Market Analysis: China’s helicopters


Sikorsky S-76C++ of China Southern Airlines

Although helicopter usage in China has largely been limited by tight government controls of airspace and a lack of infrastructure to support them, recent mega orders by Chinese customers show a willingness to grow, and a belief that the operating environment will soon be changing.

There are two main issues facing helicopter usage in China. Firstly, the country’s air force retains tight control of its airspace. While this affects all types of aircraft operations, it has had the biggest effect on helicopter operations in the airspace below 3,000 metres. Secondly, there is a lack of infrastructure to support helicopter operations.

But despite these controls, the Chinese helicopter fleet is growing. According to Asian Sky Group (ASG), a Hong Kong based aviation consultancy, the fleet of turbine helicopters on the Chinese mainland jumped up by 50% between the end of 2013 and the end of 2014. This is in contrast to the fleets in Hong Kong, Macau and Taiwan, which make up greater China, where the fleets remain largely unchanged.

This growth can be seen as an indication of changing attitudes within the Chinese government, which now sees general aviation as a focus area, partly due to a lack of local commercial airline pilots. By opening up the airspace and building the infrastructure to support it, the government hopes that it will encourage more people to take up flying, eventually becoming the next generation of airline pilots.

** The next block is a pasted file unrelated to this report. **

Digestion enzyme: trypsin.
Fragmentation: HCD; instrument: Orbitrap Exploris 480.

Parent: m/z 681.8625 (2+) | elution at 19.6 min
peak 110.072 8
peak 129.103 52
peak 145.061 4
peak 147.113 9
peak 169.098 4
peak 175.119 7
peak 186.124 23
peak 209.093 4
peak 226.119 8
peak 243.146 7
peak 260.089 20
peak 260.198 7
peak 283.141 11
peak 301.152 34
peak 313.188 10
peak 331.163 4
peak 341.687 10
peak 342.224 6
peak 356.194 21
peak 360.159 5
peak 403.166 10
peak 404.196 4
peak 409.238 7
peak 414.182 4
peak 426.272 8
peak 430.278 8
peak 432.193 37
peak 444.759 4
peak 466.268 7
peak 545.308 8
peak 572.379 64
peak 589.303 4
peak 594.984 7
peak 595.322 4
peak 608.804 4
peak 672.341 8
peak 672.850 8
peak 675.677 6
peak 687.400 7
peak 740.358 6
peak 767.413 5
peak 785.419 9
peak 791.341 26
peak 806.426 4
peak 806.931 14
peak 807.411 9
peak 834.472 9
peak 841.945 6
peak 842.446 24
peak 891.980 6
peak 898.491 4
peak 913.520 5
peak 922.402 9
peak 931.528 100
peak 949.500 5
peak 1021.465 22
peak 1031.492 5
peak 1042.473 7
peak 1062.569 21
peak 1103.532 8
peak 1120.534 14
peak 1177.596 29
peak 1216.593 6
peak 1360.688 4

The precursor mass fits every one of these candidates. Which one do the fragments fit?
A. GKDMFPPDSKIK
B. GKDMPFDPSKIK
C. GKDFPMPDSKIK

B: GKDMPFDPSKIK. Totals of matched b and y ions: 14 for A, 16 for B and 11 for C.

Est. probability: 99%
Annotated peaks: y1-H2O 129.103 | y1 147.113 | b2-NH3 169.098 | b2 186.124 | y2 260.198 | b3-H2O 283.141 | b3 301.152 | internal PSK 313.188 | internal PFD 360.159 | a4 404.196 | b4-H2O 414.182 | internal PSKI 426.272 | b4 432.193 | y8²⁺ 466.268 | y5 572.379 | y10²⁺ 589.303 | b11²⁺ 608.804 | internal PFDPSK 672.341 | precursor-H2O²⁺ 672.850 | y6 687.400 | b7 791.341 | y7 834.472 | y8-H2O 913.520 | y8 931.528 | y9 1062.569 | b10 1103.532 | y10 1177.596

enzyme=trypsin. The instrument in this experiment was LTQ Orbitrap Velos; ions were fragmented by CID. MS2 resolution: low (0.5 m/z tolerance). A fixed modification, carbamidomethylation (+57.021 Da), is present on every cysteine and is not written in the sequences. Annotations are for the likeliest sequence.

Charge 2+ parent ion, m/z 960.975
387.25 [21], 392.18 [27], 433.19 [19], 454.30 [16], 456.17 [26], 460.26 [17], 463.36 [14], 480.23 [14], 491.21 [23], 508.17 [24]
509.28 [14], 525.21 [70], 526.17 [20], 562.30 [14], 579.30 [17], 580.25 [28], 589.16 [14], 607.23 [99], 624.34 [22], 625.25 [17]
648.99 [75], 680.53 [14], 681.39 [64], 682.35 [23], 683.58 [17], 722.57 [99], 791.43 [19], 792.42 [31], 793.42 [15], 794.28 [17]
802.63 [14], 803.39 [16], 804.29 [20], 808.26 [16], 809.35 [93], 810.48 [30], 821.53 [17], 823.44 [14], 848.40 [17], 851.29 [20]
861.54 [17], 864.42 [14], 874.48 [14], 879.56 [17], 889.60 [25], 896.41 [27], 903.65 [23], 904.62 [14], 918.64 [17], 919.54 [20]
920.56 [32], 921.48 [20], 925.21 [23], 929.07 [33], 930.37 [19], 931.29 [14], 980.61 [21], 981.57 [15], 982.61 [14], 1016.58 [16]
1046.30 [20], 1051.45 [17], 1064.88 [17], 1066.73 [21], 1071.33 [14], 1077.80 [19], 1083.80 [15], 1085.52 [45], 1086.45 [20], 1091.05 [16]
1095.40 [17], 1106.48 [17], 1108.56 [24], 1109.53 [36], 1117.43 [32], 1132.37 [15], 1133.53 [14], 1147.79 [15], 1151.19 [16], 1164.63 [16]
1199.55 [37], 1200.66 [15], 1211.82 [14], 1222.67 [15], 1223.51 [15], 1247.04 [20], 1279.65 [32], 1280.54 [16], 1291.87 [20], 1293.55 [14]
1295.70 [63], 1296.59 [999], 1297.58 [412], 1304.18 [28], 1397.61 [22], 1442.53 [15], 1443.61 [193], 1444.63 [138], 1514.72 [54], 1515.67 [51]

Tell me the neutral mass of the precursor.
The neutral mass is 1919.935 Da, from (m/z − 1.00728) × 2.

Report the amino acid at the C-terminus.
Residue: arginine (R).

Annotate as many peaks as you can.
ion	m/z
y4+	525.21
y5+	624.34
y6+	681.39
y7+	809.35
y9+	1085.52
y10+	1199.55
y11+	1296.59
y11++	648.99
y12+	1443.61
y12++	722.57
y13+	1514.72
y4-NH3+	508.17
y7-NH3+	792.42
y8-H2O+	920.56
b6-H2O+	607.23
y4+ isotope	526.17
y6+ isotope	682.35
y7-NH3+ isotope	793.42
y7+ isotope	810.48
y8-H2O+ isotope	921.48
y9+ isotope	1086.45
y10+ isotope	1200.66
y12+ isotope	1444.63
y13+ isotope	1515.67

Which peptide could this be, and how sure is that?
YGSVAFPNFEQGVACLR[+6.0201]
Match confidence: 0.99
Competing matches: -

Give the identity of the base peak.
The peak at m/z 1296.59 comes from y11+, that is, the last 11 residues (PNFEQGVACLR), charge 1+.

While the air force still controls much of China’s airspace, there have been several small-scale tests around opening this up before, with the first of these centered around Haikou, Hainan Island, in 2010. During the test, airspace under 1,000 metres was classed as “Low Airspace” and split into different sections: areas under surveillance, areas under control, and areas where, after submitting a valid flight plan, users can fly freely.

Following successful completion of the trials, the Civil Aviation Administration of China (CAAC) identified six further cities in central, north-eastern and southern China to take part in another round of tests during 2011. These trials took place around the airspace of Hangzhou, Kunming, Ningbo, Qingdao, Tangshan and Xi’an.

China is now working towards opening its airspace between 1,000 and 3,000 metres. During a May 2016 meeting of the State Council of The People’s Republic of China, presided over by Chinese Premier Li Keqiang, it was agreed to open up more low-altitude airspace, as well as streamlining approvals for flight missions.

Once the airspace does open up, it will not only benefit helicopters but business, commercial and general aviation as well.

China’s Helicopter Fleet

In its 2016 Helicopter Fleet Report, ASG says 495 civil turbine helicopters were in service in China at the end of 2016. Greater China had 543.

This is a growth rate of 19%, making it the largest growing country for helicopters in the region. ASG says this growth is largely due to 20 new general aviation operators appearing on the mainland.